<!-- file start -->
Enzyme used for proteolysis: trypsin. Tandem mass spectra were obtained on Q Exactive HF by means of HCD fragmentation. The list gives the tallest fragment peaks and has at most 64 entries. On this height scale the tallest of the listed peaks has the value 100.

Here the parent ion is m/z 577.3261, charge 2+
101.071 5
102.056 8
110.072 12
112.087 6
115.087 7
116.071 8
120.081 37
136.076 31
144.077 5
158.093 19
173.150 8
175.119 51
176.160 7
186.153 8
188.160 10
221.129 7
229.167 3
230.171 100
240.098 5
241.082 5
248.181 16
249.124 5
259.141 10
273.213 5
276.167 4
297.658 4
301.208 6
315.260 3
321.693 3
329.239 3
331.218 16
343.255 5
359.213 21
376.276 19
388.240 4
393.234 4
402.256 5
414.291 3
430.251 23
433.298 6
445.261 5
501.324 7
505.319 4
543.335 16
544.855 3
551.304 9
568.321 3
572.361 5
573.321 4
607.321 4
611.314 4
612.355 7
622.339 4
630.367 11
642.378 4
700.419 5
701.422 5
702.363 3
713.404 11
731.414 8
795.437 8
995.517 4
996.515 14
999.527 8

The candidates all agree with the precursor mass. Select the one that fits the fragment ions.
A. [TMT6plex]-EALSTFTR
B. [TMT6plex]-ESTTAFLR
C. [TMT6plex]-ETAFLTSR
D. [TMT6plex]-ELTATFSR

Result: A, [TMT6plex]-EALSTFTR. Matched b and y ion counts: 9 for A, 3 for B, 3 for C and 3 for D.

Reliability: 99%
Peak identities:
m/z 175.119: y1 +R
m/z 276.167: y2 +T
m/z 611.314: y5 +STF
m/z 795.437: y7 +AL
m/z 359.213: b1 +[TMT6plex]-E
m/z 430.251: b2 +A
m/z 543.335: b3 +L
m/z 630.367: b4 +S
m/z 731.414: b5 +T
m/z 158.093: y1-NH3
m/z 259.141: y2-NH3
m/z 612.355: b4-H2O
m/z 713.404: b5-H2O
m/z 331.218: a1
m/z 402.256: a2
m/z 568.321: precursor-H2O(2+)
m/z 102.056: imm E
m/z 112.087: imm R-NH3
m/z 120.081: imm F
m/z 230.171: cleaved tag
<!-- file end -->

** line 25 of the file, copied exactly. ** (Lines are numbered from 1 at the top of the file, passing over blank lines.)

259.141 10